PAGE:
U.S. law enforcement sources tell ABC News the FBI is investigating new leads that involve a possible connection between people in the United States, in major east coast cities, and the London bomb plotters. In an interview with ABC News this morning, White House Homeland Security Advisor Fran Townsend said while there is currently no indication of any plotting in the United States, she confirmed, "There are leads that the FBI is running." With at least five, and maybe more, suspects still at large, it is the missing plotters who are the greatest security concern. Among those still at large are some of the suspected ringleaders of the London plot.
Congressman Peter King (R-NY), Chairman of the House Homeland Security Committee, told ABC News authorities are extremely concerned about the missing suspects. "They are on the loose," said King. "These are desperate, vicious people, who have a good degree of sophistication. And they're out there, if nothing else, they're available for future operations. The more deadly threat is that there is a plan B that they would be able to implement."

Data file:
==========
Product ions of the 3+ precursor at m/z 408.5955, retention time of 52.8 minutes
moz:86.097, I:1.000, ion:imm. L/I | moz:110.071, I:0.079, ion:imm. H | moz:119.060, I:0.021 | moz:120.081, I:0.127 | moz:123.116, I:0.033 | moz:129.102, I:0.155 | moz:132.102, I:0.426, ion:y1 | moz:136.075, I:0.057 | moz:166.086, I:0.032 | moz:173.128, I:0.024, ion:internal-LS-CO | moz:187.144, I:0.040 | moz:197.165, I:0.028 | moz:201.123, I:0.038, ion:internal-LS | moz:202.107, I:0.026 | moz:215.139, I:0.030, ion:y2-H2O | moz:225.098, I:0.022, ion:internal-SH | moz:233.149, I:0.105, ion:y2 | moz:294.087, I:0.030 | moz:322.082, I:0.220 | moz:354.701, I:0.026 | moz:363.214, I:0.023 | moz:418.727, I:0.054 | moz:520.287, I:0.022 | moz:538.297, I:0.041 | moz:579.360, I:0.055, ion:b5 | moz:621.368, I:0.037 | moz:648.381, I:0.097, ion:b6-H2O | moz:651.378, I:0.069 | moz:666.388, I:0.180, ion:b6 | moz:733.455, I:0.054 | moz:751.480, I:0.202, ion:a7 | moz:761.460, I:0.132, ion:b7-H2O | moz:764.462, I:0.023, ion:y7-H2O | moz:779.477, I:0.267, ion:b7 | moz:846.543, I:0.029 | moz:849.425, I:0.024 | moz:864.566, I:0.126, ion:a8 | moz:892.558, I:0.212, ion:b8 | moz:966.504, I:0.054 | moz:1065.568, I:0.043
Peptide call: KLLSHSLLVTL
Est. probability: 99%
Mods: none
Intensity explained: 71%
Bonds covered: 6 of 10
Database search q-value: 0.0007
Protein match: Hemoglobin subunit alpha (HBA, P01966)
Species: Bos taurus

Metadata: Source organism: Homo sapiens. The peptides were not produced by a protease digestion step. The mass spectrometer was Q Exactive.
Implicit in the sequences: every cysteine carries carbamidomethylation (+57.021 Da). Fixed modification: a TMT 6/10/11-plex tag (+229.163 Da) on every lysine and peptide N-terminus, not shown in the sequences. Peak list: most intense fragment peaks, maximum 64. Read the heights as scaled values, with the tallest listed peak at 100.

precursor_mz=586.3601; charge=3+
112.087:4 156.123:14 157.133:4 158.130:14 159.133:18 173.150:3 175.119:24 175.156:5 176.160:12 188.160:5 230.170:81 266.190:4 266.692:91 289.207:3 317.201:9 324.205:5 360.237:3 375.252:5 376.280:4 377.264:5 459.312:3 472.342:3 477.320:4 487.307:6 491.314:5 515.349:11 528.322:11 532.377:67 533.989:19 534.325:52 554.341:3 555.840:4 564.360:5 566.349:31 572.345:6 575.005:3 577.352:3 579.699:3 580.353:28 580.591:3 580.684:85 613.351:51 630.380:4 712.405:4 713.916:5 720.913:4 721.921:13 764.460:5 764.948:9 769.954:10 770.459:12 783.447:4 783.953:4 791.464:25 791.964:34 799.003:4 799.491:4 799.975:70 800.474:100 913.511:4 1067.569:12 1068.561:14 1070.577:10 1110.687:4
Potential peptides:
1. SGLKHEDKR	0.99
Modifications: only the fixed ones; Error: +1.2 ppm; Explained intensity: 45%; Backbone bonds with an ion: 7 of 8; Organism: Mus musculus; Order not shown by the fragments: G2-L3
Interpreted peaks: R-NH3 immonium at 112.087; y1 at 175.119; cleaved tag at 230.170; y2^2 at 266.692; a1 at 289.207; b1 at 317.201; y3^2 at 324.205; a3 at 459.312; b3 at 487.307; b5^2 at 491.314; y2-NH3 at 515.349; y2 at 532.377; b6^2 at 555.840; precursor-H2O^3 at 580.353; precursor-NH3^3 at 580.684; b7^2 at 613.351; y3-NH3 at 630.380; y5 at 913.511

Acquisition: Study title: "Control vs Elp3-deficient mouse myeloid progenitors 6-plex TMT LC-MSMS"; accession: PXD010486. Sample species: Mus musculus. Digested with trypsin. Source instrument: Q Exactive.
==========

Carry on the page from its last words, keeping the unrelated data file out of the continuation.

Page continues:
Intelligence officials tell ABC News the plot's trail leads directly to al Qaeda and to the Pakistani city of Karachi, where money for the plot was wired to London.
Officials say two of those arrested in London came to Karachi in the last few months for explosives training with known al Qaeda commanders.
The terrorists had planned to use a peroxide-based liquid explosive, dyed red, to appear as a sports drink. A $10 disposable flash camera was to be used as the detonating device.
Pakistani officials have made as many as nine arrests, but the suspected ringleader remains at large. Pakistani officials say this 29-year old al Qaeda commander, Matiur Rehman, was known to be planning a terror spectacular to mark the fifth anniversary of the 9/ll attacks, and some believe the London plot may have been it.
ABC News consultant Alexis Debat, a terrorism expert at the Nixon Center in Washington D.C., says, "[Rehman] is the interface between al Qaeda's leadership and thousands, if not tens of thousands, of Pakistani militants who are able to provide the muscle for al Qaeda's operations not only in Pakistan but around the world."